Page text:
5 Tips for a Healthier Smoothie Bowl
They’re trendy and colorful, but are acai and smoothie bowls actually good for you? Exactly how the nutrition stacks up isn’t an easy question to answer: certain ingredient combinations can ratchet up calories and carbs faster than you can say “Nutella drizzle.” Fortunately, with a little know-how, you can make smart choices and avoid creating a sugar bomb.
THE HEALTHY BENEFITS
Acai bowls (pronounced ah-sigh-EE) are based on a puree made of frozen acai berries that may be blended with banana or other ingredients to reach the consistency of a very thick smoothie. Spooned into a bowl and topped with fresh berries, sliced bananas and crunchy granola, it’s the vegan, dairy-free breakfast of champions (and the fodder for a million Instagram posts).
Roughly the size of a grape, the dark purple acai berry is packed with antioxidants (yes, more than blueberries). These compounds help neutralize free radicals in the body that can cause premature aging, heart disease and certain cancers. Acai, which comes from a type of palm plant, has been a staple food of the indigenous people of the Amazon Basin for thousands of years. Health-conscious consumers in the U.S. caught on to the berry in the early 2000s, and its reputation as a “superfood” spread quickly.
Smoothie bowls are built on a yogurt base instead of acai puree. Notable health benefits include calcium, whopping doses of probiotics that may aid digestive health and muscle-building protein (particularly if they’re made with higher-protein Greek yogurt). Like acai bowls, they’re versatile. Options range from the classic breakfast combo of berries and crunchy granola to more adventurous territory of avocado, papaya and pumpkin seeds. Go green by blending spinach, kale or avocado into the yogurt base or opt for healthy but decadent additions like coconut, nut butter or cocoa nibs.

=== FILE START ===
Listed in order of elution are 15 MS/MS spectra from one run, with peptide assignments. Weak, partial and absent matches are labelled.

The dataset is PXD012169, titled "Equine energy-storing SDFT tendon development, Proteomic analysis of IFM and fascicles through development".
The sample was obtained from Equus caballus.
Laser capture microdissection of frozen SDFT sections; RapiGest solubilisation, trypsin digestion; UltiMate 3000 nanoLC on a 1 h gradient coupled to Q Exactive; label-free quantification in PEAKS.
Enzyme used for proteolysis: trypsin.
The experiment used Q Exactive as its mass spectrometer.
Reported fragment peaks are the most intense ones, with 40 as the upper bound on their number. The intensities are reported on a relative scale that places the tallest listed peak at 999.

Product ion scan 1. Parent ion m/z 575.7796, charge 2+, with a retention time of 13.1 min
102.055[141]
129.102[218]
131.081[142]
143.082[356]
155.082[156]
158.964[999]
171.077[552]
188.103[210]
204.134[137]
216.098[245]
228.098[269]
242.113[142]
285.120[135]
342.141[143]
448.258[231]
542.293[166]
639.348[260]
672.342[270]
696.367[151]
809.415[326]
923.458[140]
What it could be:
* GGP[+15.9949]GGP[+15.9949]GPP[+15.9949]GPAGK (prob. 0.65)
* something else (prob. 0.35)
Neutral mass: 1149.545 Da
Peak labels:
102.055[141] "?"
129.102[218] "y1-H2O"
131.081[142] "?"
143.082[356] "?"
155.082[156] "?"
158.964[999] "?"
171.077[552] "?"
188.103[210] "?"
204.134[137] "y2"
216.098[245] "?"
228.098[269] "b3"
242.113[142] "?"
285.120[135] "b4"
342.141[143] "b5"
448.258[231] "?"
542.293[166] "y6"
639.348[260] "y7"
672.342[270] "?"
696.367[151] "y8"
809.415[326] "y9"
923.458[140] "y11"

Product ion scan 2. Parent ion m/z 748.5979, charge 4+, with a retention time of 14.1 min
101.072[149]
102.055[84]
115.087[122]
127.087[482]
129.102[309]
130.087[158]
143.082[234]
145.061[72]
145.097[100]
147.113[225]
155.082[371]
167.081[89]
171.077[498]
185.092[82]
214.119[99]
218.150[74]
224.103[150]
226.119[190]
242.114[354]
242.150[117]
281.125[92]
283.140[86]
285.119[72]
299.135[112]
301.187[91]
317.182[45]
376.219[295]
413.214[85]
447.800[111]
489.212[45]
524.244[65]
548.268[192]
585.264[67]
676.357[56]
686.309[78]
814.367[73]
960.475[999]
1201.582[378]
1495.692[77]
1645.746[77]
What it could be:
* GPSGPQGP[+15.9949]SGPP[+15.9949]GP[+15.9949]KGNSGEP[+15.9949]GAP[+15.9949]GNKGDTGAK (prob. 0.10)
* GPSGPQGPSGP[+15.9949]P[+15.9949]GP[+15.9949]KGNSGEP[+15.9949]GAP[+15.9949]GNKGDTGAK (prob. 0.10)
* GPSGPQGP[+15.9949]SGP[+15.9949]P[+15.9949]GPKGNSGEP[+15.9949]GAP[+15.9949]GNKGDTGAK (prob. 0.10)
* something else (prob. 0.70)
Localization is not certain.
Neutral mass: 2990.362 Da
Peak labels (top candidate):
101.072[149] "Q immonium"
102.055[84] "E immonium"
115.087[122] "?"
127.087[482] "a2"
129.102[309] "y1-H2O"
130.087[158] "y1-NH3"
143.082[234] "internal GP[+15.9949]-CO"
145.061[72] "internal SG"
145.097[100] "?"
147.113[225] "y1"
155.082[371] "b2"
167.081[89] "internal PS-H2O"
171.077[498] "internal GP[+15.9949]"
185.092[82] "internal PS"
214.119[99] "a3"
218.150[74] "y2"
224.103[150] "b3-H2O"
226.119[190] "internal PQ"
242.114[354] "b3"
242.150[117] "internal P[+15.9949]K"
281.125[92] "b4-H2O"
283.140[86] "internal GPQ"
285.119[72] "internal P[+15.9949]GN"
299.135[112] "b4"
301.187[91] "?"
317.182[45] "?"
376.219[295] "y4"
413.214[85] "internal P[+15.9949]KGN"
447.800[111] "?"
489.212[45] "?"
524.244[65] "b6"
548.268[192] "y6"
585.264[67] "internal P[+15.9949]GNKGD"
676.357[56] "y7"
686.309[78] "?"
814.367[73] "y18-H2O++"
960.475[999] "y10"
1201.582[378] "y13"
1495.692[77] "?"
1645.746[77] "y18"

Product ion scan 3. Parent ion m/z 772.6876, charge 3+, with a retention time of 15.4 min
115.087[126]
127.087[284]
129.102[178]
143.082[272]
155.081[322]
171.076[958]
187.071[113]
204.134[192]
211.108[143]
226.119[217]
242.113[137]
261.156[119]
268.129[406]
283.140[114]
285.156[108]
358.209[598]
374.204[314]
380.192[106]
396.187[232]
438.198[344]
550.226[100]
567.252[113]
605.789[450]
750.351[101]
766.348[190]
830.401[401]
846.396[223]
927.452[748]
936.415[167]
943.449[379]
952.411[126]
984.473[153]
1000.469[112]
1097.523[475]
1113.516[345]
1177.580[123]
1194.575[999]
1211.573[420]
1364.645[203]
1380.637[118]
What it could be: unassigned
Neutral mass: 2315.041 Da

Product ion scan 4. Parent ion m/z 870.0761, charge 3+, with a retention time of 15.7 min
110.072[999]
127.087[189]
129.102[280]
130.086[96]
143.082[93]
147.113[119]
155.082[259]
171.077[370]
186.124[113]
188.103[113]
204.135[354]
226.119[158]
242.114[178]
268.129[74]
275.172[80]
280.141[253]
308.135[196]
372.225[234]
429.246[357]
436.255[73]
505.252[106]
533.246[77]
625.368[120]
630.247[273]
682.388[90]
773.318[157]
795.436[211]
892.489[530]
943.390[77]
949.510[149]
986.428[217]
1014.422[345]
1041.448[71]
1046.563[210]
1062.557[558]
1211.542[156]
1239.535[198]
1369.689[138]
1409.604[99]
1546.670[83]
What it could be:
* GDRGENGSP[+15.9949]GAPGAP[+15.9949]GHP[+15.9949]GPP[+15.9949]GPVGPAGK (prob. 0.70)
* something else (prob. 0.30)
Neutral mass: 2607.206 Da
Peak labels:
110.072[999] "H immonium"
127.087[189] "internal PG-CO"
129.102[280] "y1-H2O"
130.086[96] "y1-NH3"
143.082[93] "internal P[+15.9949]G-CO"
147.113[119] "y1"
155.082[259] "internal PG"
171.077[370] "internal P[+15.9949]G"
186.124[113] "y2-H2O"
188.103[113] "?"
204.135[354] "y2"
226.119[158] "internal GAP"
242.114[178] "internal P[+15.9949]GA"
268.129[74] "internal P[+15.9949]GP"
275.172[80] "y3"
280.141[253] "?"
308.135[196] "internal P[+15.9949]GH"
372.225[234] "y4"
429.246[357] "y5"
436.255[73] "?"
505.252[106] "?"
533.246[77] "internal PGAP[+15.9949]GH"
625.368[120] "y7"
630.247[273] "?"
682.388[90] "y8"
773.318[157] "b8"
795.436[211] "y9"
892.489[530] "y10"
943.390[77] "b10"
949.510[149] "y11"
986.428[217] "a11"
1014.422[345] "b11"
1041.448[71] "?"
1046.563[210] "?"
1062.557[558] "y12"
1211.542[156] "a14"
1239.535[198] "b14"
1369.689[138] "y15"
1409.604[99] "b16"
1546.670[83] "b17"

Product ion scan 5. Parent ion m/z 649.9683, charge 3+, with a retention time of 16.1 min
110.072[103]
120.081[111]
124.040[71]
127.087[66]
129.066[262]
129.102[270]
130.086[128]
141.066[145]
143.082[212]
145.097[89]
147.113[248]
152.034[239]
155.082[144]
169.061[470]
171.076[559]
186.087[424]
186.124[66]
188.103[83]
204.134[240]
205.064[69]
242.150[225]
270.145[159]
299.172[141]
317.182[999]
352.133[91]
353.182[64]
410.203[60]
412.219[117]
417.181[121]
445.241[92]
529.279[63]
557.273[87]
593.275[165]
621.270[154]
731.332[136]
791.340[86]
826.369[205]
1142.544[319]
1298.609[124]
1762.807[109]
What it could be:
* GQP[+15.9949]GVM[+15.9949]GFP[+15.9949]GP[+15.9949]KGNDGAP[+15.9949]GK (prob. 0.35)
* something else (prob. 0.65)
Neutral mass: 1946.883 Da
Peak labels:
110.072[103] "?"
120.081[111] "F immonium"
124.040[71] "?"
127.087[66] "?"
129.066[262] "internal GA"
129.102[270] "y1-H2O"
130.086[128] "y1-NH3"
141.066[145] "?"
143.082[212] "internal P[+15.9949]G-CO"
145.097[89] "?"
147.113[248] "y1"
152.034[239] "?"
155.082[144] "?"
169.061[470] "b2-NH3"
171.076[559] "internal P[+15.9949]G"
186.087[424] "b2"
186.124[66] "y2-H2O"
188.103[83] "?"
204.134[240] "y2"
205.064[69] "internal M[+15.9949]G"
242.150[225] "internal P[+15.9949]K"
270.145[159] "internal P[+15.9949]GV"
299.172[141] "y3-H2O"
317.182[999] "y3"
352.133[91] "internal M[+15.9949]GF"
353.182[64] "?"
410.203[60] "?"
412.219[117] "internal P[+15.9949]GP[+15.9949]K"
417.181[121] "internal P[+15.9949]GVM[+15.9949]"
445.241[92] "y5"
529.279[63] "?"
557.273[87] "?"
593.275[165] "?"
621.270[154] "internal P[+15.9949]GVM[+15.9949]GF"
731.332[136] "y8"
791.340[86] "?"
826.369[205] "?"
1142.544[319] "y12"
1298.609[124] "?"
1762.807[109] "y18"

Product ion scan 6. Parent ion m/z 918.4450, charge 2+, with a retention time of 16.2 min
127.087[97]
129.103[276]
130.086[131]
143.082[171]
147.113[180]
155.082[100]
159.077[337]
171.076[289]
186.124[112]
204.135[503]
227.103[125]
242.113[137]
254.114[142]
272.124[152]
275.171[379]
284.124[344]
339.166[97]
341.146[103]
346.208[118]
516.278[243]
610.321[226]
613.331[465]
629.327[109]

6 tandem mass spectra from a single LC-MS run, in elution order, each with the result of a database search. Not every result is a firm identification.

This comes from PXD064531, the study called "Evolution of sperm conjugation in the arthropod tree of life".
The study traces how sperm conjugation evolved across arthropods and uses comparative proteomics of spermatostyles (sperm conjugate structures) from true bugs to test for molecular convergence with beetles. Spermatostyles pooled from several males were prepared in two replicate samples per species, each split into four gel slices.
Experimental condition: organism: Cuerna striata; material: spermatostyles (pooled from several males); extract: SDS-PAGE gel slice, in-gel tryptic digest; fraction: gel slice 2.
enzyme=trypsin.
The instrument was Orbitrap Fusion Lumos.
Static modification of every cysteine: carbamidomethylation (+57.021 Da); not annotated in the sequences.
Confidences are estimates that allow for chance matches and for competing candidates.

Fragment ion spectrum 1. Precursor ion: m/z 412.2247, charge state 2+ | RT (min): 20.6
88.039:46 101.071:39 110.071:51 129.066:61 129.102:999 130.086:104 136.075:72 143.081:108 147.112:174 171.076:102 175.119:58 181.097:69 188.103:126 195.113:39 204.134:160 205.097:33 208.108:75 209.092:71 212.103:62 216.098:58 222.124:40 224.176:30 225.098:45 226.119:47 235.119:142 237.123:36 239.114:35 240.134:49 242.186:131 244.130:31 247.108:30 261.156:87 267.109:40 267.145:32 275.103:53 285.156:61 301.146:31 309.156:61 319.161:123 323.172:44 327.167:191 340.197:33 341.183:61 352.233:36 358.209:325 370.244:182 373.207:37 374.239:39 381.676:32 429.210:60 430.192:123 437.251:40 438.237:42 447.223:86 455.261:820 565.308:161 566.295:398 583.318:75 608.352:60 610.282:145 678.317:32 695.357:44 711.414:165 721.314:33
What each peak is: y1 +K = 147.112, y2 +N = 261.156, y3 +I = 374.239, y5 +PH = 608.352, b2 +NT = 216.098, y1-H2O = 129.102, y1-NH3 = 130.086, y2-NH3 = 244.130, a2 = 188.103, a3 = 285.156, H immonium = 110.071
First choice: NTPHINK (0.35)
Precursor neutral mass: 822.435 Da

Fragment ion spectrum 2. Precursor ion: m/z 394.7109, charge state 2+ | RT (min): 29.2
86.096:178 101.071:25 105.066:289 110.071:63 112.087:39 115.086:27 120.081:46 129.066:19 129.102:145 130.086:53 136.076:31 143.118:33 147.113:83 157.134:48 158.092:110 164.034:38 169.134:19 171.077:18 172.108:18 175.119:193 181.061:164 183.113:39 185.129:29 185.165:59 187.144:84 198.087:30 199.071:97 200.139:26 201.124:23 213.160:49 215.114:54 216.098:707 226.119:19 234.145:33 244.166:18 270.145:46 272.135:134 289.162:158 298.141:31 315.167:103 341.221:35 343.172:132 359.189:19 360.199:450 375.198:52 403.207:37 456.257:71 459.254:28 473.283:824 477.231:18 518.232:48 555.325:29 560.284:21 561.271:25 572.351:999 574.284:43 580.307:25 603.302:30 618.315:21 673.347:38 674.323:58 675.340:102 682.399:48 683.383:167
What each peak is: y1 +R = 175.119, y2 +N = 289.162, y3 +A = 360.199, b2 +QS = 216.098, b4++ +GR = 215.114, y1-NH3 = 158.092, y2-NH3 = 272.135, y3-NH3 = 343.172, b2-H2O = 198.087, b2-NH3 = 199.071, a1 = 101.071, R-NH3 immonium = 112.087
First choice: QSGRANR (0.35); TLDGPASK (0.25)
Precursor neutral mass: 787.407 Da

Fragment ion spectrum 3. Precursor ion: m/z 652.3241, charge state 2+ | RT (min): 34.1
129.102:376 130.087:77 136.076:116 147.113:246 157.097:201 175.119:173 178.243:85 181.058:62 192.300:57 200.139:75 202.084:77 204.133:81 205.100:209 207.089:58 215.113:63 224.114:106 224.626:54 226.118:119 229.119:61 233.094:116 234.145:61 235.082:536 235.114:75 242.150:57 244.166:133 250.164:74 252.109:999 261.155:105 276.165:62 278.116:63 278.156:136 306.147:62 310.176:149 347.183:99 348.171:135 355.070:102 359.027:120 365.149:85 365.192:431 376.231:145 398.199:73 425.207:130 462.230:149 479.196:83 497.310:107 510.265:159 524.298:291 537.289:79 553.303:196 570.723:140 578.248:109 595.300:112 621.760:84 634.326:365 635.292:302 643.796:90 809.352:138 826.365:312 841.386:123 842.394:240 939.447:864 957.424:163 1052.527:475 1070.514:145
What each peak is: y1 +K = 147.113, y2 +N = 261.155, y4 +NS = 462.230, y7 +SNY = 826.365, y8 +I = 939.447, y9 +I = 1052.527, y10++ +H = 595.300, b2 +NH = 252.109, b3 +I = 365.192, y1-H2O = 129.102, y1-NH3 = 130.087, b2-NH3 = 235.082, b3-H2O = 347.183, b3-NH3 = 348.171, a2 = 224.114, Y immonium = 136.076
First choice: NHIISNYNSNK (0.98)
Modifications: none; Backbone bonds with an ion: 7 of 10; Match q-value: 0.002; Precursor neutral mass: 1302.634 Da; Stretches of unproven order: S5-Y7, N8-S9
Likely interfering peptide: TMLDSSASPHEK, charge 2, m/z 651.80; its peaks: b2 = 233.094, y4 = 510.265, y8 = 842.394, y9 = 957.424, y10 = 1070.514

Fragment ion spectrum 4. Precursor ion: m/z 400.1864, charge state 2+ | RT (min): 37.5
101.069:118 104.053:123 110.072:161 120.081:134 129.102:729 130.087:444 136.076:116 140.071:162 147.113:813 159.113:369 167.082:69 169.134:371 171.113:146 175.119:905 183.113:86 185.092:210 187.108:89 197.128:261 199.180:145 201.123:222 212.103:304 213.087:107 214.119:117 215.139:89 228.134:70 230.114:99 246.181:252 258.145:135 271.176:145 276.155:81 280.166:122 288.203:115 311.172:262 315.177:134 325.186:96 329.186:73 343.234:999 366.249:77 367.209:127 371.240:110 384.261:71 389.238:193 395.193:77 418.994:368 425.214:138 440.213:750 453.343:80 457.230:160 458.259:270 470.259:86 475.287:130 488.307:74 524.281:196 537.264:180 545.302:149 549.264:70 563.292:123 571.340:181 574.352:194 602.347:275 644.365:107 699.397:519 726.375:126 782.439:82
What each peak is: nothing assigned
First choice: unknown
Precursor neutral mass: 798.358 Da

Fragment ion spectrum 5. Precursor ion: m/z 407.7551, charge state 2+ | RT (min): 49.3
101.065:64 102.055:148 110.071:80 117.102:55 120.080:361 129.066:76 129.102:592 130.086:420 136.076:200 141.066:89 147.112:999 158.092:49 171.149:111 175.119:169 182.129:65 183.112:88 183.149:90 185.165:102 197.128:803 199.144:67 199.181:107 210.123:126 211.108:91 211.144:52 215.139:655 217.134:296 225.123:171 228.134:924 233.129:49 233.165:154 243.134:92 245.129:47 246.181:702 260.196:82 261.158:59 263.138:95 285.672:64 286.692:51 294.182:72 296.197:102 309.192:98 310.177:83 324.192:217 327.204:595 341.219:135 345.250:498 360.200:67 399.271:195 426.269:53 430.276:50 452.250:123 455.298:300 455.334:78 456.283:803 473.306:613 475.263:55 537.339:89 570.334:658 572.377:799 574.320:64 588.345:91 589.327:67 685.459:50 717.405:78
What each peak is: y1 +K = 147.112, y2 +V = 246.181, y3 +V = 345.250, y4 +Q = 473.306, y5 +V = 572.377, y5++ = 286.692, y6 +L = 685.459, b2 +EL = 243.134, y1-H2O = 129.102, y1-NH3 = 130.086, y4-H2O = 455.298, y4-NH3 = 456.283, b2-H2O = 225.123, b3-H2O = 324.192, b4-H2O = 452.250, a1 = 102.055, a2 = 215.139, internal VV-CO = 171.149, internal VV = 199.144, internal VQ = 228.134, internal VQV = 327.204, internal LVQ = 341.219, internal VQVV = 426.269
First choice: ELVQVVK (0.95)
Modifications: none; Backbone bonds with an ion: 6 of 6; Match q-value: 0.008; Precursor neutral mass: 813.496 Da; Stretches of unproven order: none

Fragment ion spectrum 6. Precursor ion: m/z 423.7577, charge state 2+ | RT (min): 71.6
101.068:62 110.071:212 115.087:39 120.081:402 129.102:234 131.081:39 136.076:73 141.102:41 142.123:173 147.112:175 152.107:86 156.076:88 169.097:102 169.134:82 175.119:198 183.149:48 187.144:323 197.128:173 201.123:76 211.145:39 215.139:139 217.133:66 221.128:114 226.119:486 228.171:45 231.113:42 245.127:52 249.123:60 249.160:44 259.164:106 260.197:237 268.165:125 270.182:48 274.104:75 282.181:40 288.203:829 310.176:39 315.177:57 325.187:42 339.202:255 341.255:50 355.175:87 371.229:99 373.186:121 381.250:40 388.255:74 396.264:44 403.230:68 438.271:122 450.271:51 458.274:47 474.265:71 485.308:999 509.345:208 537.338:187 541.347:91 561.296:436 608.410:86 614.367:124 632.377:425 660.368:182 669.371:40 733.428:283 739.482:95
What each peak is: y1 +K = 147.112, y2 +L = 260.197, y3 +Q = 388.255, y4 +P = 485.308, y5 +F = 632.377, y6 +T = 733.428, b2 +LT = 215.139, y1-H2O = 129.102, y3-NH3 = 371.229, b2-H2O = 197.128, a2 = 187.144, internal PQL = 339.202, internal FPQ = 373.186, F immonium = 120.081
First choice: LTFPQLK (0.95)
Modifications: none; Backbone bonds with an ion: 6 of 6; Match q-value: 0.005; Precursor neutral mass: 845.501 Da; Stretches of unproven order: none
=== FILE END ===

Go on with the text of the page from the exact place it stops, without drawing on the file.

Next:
THE UNHEALTHY DRAWBACKS
Watch for bowls that supersize the carbs. The RDA for carbohydrates is 130 grams per day, a number based upon the amount of carbohydrates (sugars and starches) required to fuel an adult’s brain, red blood cells and central nervous system. Some smoothie bowls can clock in at 600 calories or more with over 100 grams of carbohydrates, which exceeds the the calorie and carb budget in just one sitting. Fortunately, if you watch what you order or consume smaller portions, you can avoid a calorie bomb. Work acai and smoothie bowls into your diet as a substantial meal no different than, say, an omelet or scramble — not a drink, small snack or “light” breakfast.
HERE ARE FIVE TIPS FOR MAKING HEALTHY SMOOTHIE BOWLS
- For a non-dairy option, blend frozen acai with half a banana and coconut water or a splash of almond or soy milk.
- Mix unsweetened yogurt into smoothie bowls and puree it with whole frozen fruit instead of juice to avoid additional sugar.
- For an extra dose of filling protein, add a small amount of nut butter or Greek yogurt to the bowl.
- Go easy on crunchy toppings to avoid excess calories. A scattering of toasted coconut flakes or a few tablespoons of lightly sweetened granola should do the trick.
- Try a green version: spinach and kale are nutritious and bulk up the bowl without adding sugar.
Kate ChynowethUnder ArmourAugust 1, 2017